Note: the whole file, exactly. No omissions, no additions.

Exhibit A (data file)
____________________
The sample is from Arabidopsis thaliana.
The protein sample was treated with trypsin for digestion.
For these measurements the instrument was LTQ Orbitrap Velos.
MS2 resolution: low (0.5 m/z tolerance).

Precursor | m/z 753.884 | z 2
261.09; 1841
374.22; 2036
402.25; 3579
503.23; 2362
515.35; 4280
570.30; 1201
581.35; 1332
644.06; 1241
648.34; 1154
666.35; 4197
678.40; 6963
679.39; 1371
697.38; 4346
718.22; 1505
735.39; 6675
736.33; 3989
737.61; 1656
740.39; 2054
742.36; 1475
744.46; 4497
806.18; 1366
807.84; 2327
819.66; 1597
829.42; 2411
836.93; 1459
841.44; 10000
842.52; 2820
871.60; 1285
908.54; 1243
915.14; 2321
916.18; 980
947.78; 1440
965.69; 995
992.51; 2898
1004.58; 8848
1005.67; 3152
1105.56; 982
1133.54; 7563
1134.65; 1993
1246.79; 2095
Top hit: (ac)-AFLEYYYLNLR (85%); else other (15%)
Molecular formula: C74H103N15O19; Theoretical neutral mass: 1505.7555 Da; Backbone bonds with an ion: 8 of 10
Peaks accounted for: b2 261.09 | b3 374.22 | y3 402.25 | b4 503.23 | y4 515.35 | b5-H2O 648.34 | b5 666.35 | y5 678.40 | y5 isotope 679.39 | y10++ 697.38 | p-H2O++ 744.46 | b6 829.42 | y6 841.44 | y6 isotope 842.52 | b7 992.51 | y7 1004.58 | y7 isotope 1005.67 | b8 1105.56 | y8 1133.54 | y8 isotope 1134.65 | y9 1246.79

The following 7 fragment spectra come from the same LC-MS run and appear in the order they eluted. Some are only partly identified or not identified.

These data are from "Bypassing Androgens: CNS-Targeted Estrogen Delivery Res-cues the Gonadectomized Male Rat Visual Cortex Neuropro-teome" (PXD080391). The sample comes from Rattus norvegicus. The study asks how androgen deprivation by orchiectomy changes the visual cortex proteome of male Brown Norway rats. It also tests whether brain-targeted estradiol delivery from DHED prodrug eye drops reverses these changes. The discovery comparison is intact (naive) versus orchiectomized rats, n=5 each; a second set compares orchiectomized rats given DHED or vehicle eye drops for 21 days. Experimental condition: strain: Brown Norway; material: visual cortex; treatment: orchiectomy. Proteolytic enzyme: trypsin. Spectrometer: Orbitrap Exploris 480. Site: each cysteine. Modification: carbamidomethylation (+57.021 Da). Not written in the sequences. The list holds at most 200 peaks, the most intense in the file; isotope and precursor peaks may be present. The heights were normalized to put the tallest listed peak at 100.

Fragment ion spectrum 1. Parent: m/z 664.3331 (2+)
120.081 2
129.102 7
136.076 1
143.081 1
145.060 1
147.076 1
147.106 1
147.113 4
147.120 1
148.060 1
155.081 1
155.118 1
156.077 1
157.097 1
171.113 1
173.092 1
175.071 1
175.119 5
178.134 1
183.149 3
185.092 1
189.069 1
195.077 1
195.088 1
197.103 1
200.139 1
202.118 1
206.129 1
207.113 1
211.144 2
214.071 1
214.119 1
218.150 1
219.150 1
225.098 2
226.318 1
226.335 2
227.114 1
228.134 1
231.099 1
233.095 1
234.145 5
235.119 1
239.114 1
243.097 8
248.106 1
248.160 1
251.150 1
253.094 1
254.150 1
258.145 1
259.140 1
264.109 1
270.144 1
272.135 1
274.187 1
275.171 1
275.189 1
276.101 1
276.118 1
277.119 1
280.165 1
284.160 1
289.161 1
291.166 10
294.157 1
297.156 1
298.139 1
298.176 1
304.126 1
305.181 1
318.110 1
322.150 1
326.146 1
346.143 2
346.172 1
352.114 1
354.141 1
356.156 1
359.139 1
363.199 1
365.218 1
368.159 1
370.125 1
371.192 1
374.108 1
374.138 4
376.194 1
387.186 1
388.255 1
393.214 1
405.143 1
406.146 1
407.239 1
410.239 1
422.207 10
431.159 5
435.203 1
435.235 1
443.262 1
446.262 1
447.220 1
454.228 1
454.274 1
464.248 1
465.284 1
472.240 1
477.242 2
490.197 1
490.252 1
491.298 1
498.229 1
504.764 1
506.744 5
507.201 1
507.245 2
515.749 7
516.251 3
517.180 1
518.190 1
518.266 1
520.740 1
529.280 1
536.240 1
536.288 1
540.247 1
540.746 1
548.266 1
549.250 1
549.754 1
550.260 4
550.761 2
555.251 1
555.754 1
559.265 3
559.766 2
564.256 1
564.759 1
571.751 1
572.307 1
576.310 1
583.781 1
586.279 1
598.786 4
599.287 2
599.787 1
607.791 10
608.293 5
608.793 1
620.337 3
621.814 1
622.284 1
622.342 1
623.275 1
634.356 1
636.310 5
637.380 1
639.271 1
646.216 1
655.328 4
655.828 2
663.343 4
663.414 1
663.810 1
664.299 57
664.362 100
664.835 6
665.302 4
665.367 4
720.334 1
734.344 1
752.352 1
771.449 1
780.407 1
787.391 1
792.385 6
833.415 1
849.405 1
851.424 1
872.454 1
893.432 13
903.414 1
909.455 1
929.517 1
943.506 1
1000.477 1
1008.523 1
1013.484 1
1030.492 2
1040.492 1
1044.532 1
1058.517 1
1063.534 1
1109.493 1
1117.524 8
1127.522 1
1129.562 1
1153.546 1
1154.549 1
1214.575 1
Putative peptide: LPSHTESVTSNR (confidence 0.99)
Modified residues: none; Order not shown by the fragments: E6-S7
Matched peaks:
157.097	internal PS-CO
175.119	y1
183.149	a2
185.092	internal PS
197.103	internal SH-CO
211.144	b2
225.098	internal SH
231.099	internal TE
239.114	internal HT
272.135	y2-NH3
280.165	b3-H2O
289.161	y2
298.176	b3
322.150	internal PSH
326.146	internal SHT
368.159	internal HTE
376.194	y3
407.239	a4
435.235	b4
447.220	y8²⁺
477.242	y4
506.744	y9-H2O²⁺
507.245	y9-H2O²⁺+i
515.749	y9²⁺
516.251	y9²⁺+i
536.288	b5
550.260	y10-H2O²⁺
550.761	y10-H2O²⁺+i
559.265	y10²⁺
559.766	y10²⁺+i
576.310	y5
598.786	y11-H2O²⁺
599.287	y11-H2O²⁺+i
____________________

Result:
The sample is from Arabidopsis thaliana.
The protein sample was treated with trypsin for digestion.
For these measurements the instrument was LTQ Orbitrap Velos.
MS2 resolution: low (0.5 m/z tolerance).

Precursor | m/z 753.884 | z 2
261.09; 1841
374.22; 2036
402.25; 3579
503.23; 2362
515.35; 4280
570.30; 1201
581.35; 1332
644.06; 1241
648.34; 1154
666.35; 4197
678.40; 6963
679.39; 1371
697.38; 4346
718.22; 1505
735.39; 6675
736.33; 3989
737.61; 1656
740.39; 2054
742.36; 1475
744.46; 4497
806.18; 1366
807.84; 2327
819.66; 1597
829.42; 2411
836.93; 1459
841.44; 10000
842.52; 2820
871.60; 1285
908.54; 1243
915.14; 2321
916.18; 980
947.78; 1440
965.69; 995
992.51; 2898
1004.58; 8848
1005.67; 3152
1105.56; 982
1133.54; 7563
1134.65; 1993
1246.79; 2095
Top hit: (ac)-AFLEYYYLNLR (85%); else other (15%)
Molecular formula: C74H103N15O19; Theoretical neutral mass: 1505.7555 Da; Backbone bonds with an ion: 8 of 10
Peaks accounted for: b2 261.09 | b3 374.22 | y3 402.25 | b4 503.23 | y4 515.35 | b5-H2O 648.34 | b5 666.35 | y5 678.40 | y5 isotope 679.39 | y10++ 697.38 | p-H2O++ 744.46 | b6 829.42 | y6 841.44 | y6 isotope 842.52 | b7 992.51 | y7 1004.58 | y7 isotope 1005.67 | b8 1105.56 | y8 1133.54 | y8 isotope 1134.65 | y9 1246.79

The following 7 fragment spectra come from the same LC-MS run and appear in the order they eluted. Some are only partly identified or not identified.

These data are from "Bypassing Androgens: CNS-Targeted Estrogen Delivery Res-cues the Gonadectomized Male Rat Visual Cortex Neuropro-teome" (PXD080391). The sample comes from Rattus norvegicus. The study asks how androgen deprivation by orchiectomy changes the visual cortex proteome of male Brown Norway rats. It also tests whether brain-targeted estradiol delivery from DHED prodrug eye drops reverses these changes. The discovery comparison is intact (naive) versus orchiectomized rats, n=5 each; a second set compares orchiectomized rats given DHED or vehicle eye drops for 21 days. Experimental condition: strain: Brown Norway; material: visual cortex; treatment: orchiectomy. Proteolytic enzyme: trypsin. Spectrometer: Orbitrap Exploris 480. Site: each cysteine. Modification: carbamidomethylation (+57.021 Da). Not written in the sequences. The list holds at most 200 peaks, the most intense in the file; isotope and precursor peaks may be present. The heights were normalized to put the tallest listed peak at 100.

Fragment ion spectrum 1. Parent: m/z 664.3331 (2+)
120.081 2
129.102 7
136.076 1
143.081 1
145.060 1
147.076 1
147.106 1
147.113 4
147.120 1
148.060 1
155.081 1
155.118 1
156.077 1
157.097 1
171.113 1
173.092 1
175.071 1
175.119 5
178.134 1
183.149 3
185.092 1
189.069 1
195.077 1
195.088 1
197.103 1
200.139 1
202.118 1
206.129 1
207.113 1
211.144 2
214.071 1
214.119 1
218.150 1
219.150 1
225.098 2
226.318 1
226.335 2
227.114 1
228.134 1
231.099 1
233.095 1
234.145 5
235.119 1
239.114 1
243.097 8
248.106 1
248.160 1
251.150 1
253.094 1
254.150 1
258.145 1
259.140 1
264.109 1
270.144 1
272.135 1
274.187 1
275.171 1
275.189 1
276.101 1
276.118 1
277.119 1
280.165 1
284.160 1
289.161 1
291.166 10
294.157 1
297.156 1
298.139 1
298.176 1
304.126 1
305.181 1
318.110 1
322.150 1
326.146 1
346.143 2
346.172 1
352.114 1
354.141 1
356.156 1
359.139 1
363.199 1
365.218 1
368.159 1
370.125 1
371.192 1
374.108 1
374.138 4
376.194 1
387.186 1
388.255 1
393.214 1
405.143 1
406.146 1
407.239 1
410.239 1
422.207 10
431.159 5
435.203 1
435.235 1
443.262 1
446.262 1
447.220 1
454.228 1
454.274 1
464.248 1
465.284 1
472.240 1
477.242 2
490.197 1
490.252 1
491.298 1
498.229 1
504.764 1
506.744 5
507.201 1
507.245 2
515.749 7
516.251 3
517.180 1
518.190 1
518.266 1
520.740 1
529.280 1
536.240 1
536.288 1
540.247 1
540.746 1
548.266 1
549.250 1
549.754 1
550.260 4
550.761 2
555.251 1
555.754 1
559.265 3
559.766 2
564.256 1
564.759 1
571.751 1
572.307 1
576.310 1
583.781 1
586.279 1
598.786 4
599.287 2
599.787 1
607.791 10
608.293 5
608.793 1
620.337 3
621.814 1
622.284 1
622.342 1
623.275 1
634.356 1
636.310 5
637.380 1
639.271 1
646.216 1
655.328 4
655.828 2
663.343 4
663.414 1
663.810 1
664.299 57
664.362 100
664.835 6
665.302 4
665.367 4
720.334 1
734.344 1
752.352 1
771.449 1
780.407 1
787.391 1
792.385 6
833.415 1
849.405 1
851.424 1
872.454 1
893.432 13
903.414 1
909.455 1
929.517 1
943.506 1
1000.477 1
1008.523 1
1013.484 1
1030.492 2
1040.492 1
1044.532 1
1058.517 1
1063.534 1
1109.493 1
1117.524 8
1127.522 1
1129.562 1
1153.546 1
1154.549 1
1214.575 1
Putative peptide: LPSHTESVTSNR (confidence 0.99)
Modified residues: none; Order not shown by the fragments: E6-S7
Matched peaks:
157.097	internal PS-CO
175.119	y1
183.149	a2
185.092	internal PS
197.103	internal SH-CO
211.144	b2
225.098	internal SH
231.099	internal TE
239.114	internal HT
272.135	y2-NH3
280.165	b3-H2O
289.161	y2
298.176	b3
322.150	internal PSH
326.146	internal SHT
368.159	internal HTE
376.194	y3
407.239	a4
435.235	b4
447.220	y8²⁺
477.242	y4
506.744	y9-H2O²⁺
507.245	y9-H2O²⁺+i
515.749	y9²⁺
516.251	y9²⁺+i
536.288	b5
550.260	y10-H2O²⁺
550.761	y10-H2O²⁺+i
559.265	y10²⁺
559.766	y10²⁺+i
576.310	y5
598.786	y11-H2O²⁺
599.287	y11-H2O²⁺+i